What do People Eat in Food Deserts?
Food deserts are areas found in urban places where people lack access to nutritious and affordable food usually available through grocery stores, healthy food producers, and farmers’ markets. This may be because of the location of grocery stores (generally at an inconvenient distance from the communities) and the limited variety of food options.
To understand the factors that create food deserts and the type of solutions that may be available, checkout the infographic below created by the University of New England’s Online Masters in Social Work degree program.
Food Deserts in Numbers
People who live in geographic areas in the U.S. categorized as food deserts are generally low income and do not have grocery stores and supermarkets nearby. Instead, corner shops and convenience stores that traditionally have limited choices of fresh foods and sell healthy options at a higher cost than larger grocery stores, instead sell cheaper foods with a longer shelf life that are nutritionally poor.
The U.S. has 65,000 census tracts and 10% qualify as food deserts. There are about 13.5 million people who reside in these tracts and of those approximately 82% live in urban areas that do not have access to grocery stores within one mile. The other 18% reside in rural areas where there are no supermarkets or grocery stores within 10 miles. Additionally, it is estimated that 23 million people reside more than a mile from a market or grocery store, but do not have ready access to private or public transportation
The Problem with Food Deserts
The absence of grocery stores in economically strained areas is in part due to the low potential for profits and expansion of grocery stores and supermarkets. From 2011 until 2015, around 10,300 stores were opened by the nation’s top 75 food retailers. Of these stores, 2,434 were grocery stores. Out of these grocery stores, only 250 were built in regions known as food deserts. Another key point is that small markets and corner stores sell fresh food at higher prices.
Another factor that leads to food deserts is inefficient land use and planning, and lack of investments from businesses. As of yet, there is minimum support for urban agriculture in low-income areas. One solution would be to update zoning codes to allow for greenhouses and community and commercial gardens as way to bring fresh produce to these regions. Furthermore, providing incentives to schools and state agencies to patronize and purchase local food can help encourage increased growth in this industry.
Just as corner and convenience stores are part of food deserts, fast food restaurants, are also prevalent. They are able to sell food at more affordable prices, thanks to bulk purchase of raw materials and ingredients, standardization, and automation. The number of fast food restaurants that operate in food desert regions is about 2.5 times more than in non-food desert areas.
Finally, SNAP (Supplemental Nutrition Assistance Program), the federal aid program that offers food stamps, may not provide more opportunities for residents to consume healthy food because quite simply, nutritionally valuable food is more expensive. For individuals and families who rely on food stamps, paying more for meals is just not an option.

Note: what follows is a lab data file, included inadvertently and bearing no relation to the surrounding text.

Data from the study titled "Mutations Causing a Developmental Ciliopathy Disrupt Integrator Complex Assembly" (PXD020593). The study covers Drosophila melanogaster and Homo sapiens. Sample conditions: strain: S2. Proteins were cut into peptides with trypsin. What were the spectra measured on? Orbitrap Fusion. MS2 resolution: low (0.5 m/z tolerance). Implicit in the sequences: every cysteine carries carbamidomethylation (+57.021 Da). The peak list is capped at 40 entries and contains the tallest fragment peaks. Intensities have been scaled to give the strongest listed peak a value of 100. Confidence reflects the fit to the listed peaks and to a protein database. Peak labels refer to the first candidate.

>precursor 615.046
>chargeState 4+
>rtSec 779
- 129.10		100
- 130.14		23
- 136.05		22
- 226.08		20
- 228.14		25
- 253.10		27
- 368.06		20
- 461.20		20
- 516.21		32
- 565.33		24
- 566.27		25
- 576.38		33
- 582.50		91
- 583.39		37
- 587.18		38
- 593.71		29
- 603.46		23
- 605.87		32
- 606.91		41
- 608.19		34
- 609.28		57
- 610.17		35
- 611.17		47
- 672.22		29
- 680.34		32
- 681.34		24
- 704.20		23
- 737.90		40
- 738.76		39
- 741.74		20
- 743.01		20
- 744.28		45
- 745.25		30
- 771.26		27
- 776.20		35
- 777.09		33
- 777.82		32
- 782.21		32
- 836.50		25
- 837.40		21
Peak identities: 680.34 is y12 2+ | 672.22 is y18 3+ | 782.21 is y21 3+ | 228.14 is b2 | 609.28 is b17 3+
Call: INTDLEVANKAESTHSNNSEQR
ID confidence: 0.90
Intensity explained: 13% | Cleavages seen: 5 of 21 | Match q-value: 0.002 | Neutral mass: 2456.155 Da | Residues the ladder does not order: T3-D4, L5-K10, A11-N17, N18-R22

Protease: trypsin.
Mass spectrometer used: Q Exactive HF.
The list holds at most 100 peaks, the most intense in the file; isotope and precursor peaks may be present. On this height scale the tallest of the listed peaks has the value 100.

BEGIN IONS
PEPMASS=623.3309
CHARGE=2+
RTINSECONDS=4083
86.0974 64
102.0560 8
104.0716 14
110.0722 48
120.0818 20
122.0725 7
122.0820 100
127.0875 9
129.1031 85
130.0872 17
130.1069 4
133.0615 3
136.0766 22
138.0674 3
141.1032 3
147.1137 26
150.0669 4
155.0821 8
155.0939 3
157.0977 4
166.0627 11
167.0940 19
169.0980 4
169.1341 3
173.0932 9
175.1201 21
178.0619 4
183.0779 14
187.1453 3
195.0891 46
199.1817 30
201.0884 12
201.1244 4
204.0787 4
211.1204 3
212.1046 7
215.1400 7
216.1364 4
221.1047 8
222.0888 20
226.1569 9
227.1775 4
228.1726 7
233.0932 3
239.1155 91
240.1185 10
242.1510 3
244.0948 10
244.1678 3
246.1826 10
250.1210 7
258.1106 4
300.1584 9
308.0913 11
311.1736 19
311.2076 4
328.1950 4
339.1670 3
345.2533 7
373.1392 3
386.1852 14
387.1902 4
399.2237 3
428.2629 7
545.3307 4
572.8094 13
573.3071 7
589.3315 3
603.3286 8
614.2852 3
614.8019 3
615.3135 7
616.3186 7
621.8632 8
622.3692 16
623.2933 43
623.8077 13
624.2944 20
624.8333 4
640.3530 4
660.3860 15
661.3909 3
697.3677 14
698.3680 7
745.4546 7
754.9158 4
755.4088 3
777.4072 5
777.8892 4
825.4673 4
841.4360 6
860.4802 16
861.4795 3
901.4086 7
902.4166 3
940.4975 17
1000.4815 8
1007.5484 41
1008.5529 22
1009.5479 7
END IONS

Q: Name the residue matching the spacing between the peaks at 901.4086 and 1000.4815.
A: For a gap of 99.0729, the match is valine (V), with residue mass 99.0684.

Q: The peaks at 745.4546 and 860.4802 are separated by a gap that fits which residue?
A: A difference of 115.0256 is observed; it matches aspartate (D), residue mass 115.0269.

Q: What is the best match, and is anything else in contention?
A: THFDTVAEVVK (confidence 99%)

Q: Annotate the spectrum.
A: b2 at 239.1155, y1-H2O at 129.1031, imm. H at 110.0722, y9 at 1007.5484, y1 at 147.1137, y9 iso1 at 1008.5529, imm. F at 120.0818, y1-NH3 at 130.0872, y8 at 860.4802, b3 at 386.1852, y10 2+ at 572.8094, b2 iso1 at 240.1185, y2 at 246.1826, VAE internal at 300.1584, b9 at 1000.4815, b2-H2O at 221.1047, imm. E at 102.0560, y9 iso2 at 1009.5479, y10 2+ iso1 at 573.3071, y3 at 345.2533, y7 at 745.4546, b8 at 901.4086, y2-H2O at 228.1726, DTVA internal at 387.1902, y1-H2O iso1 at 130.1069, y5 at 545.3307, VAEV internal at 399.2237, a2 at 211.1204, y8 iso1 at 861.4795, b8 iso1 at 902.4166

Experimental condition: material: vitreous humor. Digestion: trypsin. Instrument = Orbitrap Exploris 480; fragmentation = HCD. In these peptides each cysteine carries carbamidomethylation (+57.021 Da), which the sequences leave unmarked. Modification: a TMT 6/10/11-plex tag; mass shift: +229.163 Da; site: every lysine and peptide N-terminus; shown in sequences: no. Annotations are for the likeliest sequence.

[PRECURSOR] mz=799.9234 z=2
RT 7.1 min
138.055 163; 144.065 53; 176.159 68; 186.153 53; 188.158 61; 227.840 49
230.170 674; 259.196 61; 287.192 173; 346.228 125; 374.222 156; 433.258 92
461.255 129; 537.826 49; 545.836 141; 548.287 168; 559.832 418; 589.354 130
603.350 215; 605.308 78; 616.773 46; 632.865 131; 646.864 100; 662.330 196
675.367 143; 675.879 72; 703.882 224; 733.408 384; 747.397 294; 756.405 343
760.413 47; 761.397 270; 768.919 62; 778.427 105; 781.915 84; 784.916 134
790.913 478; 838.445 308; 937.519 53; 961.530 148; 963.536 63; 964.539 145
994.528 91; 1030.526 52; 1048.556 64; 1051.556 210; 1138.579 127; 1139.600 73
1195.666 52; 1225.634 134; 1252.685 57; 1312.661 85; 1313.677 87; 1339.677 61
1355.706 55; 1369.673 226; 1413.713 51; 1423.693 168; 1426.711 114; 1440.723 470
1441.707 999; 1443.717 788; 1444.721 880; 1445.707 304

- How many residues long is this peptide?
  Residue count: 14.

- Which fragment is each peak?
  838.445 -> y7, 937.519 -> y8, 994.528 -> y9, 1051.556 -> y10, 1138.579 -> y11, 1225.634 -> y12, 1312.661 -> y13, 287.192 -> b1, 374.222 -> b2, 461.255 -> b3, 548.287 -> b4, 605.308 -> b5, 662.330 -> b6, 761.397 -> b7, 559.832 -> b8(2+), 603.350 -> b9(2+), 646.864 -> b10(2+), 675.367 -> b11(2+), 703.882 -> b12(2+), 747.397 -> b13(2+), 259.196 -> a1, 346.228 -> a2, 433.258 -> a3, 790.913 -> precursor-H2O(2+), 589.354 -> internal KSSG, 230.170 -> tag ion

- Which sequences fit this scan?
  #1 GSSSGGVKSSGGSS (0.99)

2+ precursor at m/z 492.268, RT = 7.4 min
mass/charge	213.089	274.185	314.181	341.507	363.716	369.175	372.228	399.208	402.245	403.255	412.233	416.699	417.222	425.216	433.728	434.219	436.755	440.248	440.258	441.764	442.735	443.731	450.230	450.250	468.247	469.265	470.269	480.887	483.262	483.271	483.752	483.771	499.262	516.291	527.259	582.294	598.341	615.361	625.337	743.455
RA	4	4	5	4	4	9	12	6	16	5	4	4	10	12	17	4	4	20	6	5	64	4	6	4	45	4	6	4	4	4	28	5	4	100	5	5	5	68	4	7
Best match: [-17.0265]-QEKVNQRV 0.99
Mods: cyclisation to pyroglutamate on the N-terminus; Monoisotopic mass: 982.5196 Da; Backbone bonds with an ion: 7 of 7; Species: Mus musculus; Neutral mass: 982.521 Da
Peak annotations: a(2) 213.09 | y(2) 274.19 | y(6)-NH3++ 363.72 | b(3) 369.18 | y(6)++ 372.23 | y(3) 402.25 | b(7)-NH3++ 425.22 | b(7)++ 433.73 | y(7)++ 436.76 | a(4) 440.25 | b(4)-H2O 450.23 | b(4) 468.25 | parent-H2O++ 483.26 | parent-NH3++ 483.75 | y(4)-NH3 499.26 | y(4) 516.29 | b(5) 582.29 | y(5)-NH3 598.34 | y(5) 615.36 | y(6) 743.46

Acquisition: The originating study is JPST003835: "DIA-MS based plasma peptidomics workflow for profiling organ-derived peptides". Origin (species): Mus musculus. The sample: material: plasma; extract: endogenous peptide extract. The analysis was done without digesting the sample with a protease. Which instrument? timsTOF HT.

Reducing the Effects of Food Deserts
Social workers can play a significant role in minimizing how food deserts affect the health of low-income residents. Some beneficial approaches include:
Modifying the SNAP Program to Adapt to Users
The SNAP program plays an important role in helping residents of food desert areas find better food options. Implementing certain changes in the program can make a significant difference, such as making health food more accessible to people who shop at convenience and corner stores.
Incentives can also be used to make buying and selling healthy foods more attractive. SNAP users, for example, may be offered incentives if they purchase fruits and vegetables. Incentives for grocery stores and supermarkets should also be offered if they sell milk, produce and a variety of healthy food options. Although healthier food items do carry a higher price point at grocery stores, incentivizing their availability will encourage businesses to offer them more often.
Healthy Living Education
Better information about maintaining a healthy diet should also be promoted, particularly among children. Local governments and agencies, for example, could sponsor food education programs that will teach kids about the process of producing and preparing fresh produce from urban farms, then providing these foods to kids as free lunches. Working with local produce farmers can also improve the diversity of food pantries, hence increasing the availability of a variety of healthy and appetizing food options.
Social workers can also work within food desert communities to identify the strengths and resources already available that could lead to better access to healthy foods. Additionally, advocacy on behalf of these communities can include local, state, and federal advocacy to support incentives for food producers and providers to locate in these areas.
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